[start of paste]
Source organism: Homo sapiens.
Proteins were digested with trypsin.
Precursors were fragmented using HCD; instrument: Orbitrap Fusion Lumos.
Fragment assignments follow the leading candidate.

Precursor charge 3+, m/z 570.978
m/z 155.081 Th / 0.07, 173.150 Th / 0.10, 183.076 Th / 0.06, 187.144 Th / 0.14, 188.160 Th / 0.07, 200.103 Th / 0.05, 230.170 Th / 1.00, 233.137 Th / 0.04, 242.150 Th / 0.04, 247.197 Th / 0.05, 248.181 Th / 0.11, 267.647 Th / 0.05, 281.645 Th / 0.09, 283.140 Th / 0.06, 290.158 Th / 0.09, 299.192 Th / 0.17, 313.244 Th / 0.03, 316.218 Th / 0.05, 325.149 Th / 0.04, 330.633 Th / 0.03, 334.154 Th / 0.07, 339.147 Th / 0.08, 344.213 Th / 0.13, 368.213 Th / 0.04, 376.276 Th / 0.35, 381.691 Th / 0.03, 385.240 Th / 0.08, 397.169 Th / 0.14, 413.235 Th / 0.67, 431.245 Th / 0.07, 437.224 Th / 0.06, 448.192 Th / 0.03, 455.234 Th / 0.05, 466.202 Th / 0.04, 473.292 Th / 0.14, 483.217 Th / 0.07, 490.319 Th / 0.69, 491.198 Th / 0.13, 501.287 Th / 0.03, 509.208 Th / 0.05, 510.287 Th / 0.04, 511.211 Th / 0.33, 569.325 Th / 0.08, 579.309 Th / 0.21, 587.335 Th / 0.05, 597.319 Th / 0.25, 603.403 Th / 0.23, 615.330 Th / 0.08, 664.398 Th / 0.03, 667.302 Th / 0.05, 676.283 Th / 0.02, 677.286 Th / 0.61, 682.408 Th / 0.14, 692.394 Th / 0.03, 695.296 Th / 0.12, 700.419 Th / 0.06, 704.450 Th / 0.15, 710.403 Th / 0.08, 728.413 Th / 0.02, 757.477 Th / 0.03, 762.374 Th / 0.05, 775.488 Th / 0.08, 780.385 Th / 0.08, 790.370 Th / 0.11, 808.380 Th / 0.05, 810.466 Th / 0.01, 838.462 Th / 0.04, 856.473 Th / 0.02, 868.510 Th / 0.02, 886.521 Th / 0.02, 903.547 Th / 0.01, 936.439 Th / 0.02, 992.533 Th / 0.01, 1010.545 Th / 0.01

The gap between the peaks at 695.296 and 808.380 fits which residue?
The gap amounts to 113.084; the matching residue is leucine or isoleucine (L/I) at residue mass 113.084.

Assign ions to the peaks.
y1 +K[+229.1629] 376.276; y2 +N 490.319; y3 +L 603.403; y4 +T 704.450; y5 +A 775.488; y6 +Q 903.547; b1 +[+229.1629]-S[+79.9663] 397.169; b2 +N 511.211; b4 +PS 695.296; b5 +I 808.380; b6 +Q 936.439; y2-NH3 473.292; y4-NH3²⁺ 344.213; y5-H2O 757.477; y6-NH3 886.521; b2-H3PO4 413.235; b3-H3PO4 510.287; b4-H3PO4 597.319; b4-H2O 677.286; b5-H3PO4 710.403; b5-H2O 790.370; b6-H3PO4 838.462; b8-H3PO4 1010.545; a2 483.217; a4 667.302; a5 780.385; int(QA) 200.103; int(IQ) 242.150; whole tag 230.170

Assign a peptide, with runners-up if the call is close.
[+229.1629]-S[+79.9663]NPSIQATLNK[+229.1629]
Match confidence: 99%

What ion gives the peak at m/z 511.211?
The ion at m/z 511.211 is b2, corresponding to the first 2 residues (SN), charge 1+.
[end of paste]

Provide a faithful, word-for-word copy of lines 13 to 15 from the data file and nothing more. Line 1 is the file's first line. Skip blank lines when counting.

Match confidence: 99%

What ion gives the peak at m/z 511.211?
The ion at m/z 511.211 is b2, corresponding to the first 2 residues (SN), charge 1+.